- The Washington Times - Saturday, September 20, 2003

The crowd of Democratic presidential aspirants continues to grow, and it includes not just the usual gaggle of lawyers but also a doctor, a minister and a four-star general. Leading Republicans acknowledge that whoever the challenger turns out to be, he (or she) is likely to give President Bush a run for his money.

So why is the presidential race so boring?

The answer may be this: No one is proposing any Big Ideas. The Democrats seem instead to be competing to see who can hurl the nastiest insults at Mr. Bush. As for President Bush, his message seems to be everything is fine — and besides it’s getting better.

So here, for whichever candidates may be reading this, are five Big Ideas that can be yours absolutely free — if you act now.



• Stop funding terrorism: We are currently devoting about 1 percent of our gross domestic product on the War on Terrorism — including Iraq. (By comparison, we spent 130 percent of GDP on World War II and 12 percent on Vietnam.) The problem, however, is that we’re also funding the terrorism, for example every time we buy Saudi oil. Why doesn’t a presidential candidate pledge to launch a “Manhattan Project” for energy independence and national security?

The goal would be to free the United States from dependence on oil from parts of the world where Americans are hated. Supplying our own energy needs domestically also would mean more jobs at home. The fastest way to accomplish this: Build safe nuclear power plants, as the French and Japanese already have done, and utilize American coal, which can now be burned cleanly. Also, promote new technologies — e.g. hybrid vehicles, and invest in even higher-tech solutions — e.g. waste-to-fuel and fuel cells.

• Develop a corps of nation-builders: The same combat troops that on April 30 were hunting Saddam Hussein’s elite forces were expected on May 1 to be guarding museums and conducting seminars on Roberts Rules of Order. That’s like trying to build houses with wrecking crews.

Perhaps it’s time the United States had a corps of people trained as peacekeepers and “nation-builders.” Those most likely to succeed at such tasks will probably not be soldiers trained to kill and destroy.

So why not invent something called… oh, I don’t know… how about: The Peace Corps? Wait a minute — that already exists. But what does it do? At Peace Corps headquarters in D.C., a sign reads: “You could spend two years teaching children in South Africa and discover you’re the one who has learned the most.” Therein lies the problem.

The Peace Corps today is largely what it was when it was founded in the Camelot Era — a marvelous adventure for liberal arts graduates who haven’t yet decided whether to devote their lives to poetry or tax law. But the Peace Corps doesn’t do peacemaking or peacekeeping, and it doesn’t have the skills to help host countries build the institutions of a modern state — an independent judiciary, a free press, a free market and constitutional guarantees of religious tolerance and minority rights.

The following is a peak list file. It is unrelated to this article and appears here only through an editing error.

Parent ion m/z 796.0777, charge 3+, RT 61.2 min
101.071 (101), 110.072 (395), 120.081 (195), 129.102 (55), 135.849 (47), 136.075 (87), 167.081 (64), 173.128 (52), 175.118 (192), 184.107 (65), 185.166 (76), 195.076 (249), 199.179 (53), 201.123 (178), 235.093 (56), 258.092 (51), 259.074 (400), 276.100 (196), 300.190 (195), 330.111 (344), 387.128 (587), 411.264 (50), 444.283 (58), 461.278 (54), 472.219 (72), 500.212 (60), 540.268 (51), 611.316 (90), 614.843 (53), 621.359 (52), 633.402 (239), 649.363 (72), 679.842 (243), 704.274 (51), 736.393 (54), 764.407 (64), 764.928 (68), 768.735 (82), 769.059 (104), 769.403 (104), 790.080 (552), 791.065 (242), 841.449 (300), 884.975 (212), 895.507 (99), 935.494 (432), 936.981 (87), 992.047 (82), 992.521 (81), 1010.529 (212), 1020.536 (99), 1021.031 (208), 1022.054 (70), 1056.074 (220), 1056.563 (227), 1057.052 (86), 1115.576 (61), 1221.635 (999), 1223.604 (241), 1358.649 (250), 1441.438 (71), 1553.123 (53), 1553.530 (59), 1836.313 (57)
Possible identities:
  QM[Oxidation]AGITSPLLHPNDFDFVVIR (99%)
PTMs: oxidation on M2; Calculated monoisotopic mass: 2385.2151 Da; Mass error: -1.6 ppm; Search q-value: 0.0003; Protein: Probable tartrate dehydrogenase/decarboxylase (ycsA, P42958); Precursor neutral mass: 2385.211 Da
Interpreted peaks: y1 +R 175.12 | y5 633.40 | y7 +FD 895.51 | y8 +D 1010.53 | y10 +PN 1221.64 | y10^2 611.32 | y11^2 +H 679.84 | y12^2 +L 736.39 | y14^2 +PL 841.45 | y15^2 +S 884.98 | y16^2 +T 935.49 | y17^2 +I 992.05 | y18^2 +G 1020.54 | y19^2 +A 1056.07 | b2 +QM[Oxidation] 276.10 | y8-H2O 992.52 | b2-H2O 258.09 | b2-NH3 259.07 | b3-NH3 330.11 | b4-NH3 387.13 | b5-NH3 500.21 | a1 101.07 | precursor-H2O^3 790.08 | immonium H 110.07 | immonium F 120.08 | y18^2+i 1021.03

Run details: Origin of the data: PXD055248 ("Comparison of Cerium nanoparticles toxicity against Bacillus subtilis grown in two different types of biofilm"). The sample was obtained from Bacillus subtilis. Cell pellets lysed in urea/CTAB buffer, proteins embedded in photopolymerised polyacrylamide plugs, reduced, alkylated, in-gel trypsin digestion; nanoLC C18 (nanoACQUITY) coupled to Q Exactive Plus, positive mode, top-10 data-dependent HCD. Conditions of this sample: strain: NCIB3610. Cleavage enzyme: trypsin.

Why not refashion this antiquated tool for use in the 21st century? Why not recruit administrators, teachers, engineers, bankers, lawyers, businessmen, public health professionals and police? Why not have such a Peace (and Democracy?) Corps ready to deploy in places like Iraq, Liberia and Kosovo?

• Wipe out terrorist training camps: Recruiting terrorists is one thing. Training them is another. Well-trained terrorists pilot jet aircraft. Badly trained terrorists attempt to light their sneakers while the flight attendant is doing beverage service. A tough-minded presidential candidate would pledge to put foreign governments (e.g., Syria, Lebanon) on notice: Shut down the training camps on your territory or we’ll find a way to do it for you.

• Fix the immigration mess: In the aftermath of September 11, 2001, is it really so much to ask that guests from abroad be required to carry government-issued identification cards? These cards should say clearly who these visitors are, why they here and how long they’re staying. Such cards must include biometric indicators so they can’t be falsified. If this can’t be done for all foreign visitors immediately, start with those who come from parts of the world where anti-American vitriol gushes like oil from a desert well. That’s not profiling. That’s common sense.

• Reform the United Nations: Why are American taxpayers generously funding an organization dedicated to undermining vital U.S. interests? Why is the U.S. supporting an organization that allows a terrorist-sponsoring dictatorship like Syria to sit on the Security Council while an outlaw like Libya chairs the U.N. Human Rights Commission? Is there not one presidential candidate bold enough to vow that there will be U.N. reform — or the U.N. will be allowed to go the way of the League of Nations?

Clifford D. May is president of the Foundation for the Defense of Democracies, a policy institute focusing on terrorism. This article was distributed by Scripps Howard News Service.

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